Book Review: Jewelry by Suzanne Belperron: My Style is My Signature
Much like the jeweled creations of the designer herself, Jewelry by Suzanne Belperron invites being treasured on many levels. The book profiles a remarkable woman born in 1900 whose talents were recognized at an early age and who, through her drive, artistic commitment, and singularity, attracted enlightened business and creative partners.
It is also a tale of female fortitude in a man’s world, where a young woman from a small town in the Jura Mountains learns a broad range of design skills. Shortly after her 1919 arrival in Paris, Belperron (then known as Suzanne Vuillerme) was hired as a designer-draftswoman by Maison Boivin, one of the city’s few premier jewelry houses. At the age of 32, she aligned herself with Bernard Herz, receiving the allegiance of Groëné and Darde, two of the most renowned Parisian jewelers, along with other jewelers, polishers, and stone setters.
Suzanne Belperron’s saga is also that of a singular individualist, a virtuoso whose style and artistry were so distinctive that she felt no need to sign her work, asserting that her style was her signature. Hardship, an enviable clientele, war, and loss are reflected in Belperron’s jewelry, at once breathtakingly magnificent yet rooted in themes and materials that reveal the soul and sensibility behind her luxurious splendor.
Above all, the jewels reign supreme. Exquisitely captured by photographer David Behl and others, pieces feature Belperron’s sculptural and fluid designs. Scroll, shell, pyramidal, domed, winged, petal, and other motifs are used to embellish carved hardstones, metals, and gems ranging from diamonds, sapphires, rubies, and emeralds to her much-admired chalcedonies and onyx. As one of the innovators of the serti mystérieux, or invisible setting, Belperron used diamonds of varying sizes and relations in her pavé designs. The results are much like the painter’s brushstrokes that evoke movement, depth and highlights. Belperron designs also redefined the parure (matching jewelry sets), providing versatility through diverse elements that could be added or removed to create the desired amount of adornment.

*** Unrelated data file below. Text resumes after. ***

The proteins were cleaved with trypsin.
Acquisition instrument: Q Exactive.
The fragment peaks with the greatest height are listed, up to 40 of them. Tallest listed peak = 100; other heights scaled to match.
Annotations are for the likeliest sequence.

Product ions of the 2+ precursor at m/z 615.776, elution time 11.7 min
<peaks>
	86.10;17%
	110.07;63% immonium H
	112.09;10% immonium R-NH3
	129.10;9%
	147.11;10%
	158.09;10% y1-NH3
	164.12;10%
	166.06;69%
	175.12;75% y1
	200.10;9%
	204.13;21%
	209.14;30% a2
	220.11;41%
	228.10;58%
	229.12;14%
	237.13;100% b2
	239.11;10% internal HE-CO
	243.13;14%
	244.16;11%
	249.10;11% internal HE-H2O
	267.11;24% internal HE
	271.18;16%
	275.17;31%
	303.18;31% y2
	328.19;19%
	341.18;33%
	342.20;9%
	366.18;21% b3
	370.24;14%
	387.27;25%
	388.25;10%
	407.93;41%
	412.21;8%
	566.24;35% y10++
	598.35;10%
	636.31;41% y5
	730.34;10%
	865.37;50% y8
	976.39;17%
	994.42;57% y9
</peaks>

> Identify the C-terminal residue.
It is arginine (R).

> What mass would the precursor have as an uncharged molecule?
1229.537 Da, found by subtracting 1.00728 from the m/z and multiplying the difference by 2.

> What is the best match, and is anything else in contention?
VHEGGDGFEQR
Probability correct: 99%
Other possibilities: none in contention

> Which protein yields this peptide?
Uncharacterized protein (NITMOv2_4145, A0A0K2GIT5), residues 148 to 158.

Besides the superb photography, the book includes many of Madame Belperron’s gouache opaque watercolor renderings from Harper’s Bazaar and Vogue covers and features, including Diana Vreeland’s popular and provocative “Why don’t you…” columns that suggested a look illustrated by the wearing of a Belperron piece. Occasional obverse views of breathtaking pieces, such as the deceptively casual setting of a diamond and ruby bib necklace, reveal the intricate platinum links that invisibly grant the piece the appearance of flowing fabric.
Although Belperron’s name may be less familiar than those of many other 20th century jewelers, this book establishes her as one of the most significant jewelers, if not the most notable female jewelry artist, of her time. Testifying to her work’s enchantment was a client list that included royalty, artists, and prominent public figures. The Duke and Duchess of Windsor, Princess Grace of Monaco, Clark Gable, Lauren Bacall and Humphrey Bogart, and members of the Lanvin, Mellon and Paley families all owned pieces by Belperron.
Authors Patricia Corbett and Ward and Nico Landrigan bring to life the masterful body of work displayed in these pages. The authors worked with Belperron’s former partners’ descendants, master craftsmen, collectors, and archivists, among others to bring this book to fruition. Without their efforts, the legacy of Suzanne Belperron may have been lost, much like the artist’s many pieces that have been sold at auction unrecognized and perhaps underappreciated.
The story of Suzanne Belperron is a rich one indeed, worthy of the interest and scholarship of aspiring and established jewelry designers and lapidaries, jewelry historians and all those interested in stories of immeasurable talent, quietly productive introversion, fortitude, and groundbreaking creativity.